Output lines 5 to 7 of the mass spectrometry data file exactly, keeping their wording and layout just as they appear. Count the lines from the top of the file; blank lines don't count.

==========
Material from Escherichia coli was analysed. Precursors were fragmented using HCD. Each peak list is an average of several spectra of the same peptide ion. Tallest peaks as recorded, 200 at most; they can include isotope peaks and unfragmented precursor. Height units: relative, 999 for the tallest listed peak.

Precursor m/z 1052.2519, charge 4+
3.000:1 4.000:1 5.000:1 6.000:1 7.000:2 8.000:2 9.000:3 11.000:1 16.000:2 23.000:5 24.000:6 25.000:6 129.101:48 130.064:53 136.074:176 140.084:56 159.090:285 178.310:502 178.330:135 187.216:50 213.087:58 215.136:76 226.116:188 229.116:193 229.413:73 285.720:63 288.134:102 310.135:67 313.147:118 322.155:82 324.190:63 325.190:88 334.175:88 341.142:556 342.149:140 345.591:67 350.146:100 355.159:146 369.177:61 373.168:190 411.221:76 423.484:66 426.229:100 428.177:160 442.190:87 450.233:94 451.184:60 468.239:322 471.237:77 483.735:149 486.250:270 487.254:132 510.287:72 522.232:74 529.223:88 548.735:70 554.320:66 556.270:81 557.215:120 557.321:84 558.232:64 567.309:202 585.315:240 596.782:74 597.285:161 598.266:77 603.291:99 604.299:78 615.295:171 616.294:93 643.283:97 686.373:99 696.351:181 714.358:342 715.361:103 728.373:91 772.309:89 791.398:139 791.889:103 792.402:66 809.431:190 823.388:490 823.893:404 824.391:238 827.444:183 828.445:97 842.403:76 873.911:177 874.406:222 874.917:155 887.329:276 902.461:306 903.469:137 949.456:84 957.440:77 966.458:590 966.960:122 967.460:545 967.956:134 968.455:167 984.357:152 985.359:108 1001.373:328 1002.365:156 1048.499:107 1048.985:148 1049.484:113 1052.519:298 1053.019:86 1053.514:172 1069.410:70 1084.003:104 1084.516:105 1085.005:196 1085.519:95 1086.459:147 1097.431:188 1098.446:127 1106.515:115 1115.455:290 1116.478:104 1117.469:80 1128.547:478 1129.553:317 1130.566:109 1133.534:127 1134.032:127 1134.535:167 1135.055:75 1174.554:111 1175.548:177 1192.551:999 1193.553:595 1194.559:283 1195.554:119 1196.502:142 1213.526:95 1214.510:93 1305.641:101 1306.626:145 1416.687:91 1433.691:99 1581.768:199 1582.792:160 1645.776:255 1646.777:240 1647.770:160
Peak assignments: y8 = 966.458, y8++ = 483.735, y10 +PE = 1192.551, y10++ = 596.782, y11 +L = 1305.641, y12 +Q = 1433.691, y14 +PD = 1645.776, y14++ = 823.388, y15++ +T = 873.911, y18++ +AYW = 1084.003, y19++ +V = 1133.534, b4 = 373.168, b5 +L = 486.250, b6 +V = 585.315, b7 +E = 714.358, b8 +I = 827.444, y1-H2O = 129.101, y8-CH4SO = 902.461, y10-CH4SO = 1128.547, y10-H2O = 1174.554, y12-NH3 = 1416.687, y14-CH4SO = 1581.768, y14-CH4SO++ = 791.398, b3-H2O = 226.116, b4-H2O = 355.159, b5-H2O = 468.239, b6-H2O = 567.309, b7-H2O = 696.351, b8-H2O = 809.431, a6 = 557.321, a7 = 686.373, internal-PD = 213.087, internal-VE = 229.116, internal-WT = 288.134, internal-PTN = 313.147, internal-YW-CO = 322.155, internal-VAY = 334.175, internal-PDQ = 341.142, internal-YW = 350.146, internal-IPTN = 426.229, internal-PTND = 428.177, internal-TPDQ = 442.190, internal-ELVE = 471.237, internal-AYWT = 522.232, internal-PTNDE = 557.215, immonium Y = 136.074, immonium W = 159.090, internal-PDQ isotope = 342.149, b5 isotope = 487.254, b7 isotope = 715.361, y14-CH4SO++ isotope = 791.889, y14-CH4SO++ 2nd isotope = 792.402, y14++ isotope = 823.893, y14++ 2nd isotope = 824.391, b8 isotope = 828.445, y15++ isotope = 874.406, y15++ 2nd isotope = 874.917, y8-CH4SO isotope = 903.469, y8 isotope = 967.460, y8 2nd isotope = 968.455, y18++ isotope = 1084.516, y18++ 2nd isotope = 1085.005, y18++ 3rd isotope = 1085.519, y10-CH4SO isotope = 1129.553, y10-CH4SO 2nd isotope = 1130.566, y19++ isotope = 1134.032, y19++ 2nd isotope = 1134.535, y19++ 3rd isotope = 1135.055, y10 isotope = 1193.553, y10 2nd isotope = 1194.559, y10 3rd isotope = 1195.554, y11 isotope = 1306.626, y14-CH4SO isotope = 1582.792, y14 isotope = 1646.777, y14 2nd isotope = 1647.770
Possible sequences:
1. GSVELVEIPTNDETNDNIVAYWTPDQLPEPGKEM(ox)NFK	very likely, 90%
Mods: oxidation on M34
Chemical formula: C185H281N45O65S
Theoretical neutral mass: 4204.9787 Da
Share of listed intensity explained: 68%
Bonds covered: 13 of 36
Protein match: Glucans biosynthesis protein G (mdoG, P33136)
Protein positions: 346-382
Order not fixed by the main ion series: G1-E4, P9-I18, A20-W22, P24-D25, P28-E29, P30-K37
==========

Possible sequences:
1. GSVELVEIPTNDETNDNIVAYWTPDQLPEPGKEM(ox)NFK	very likely, 90%
Mods: oxidation on M34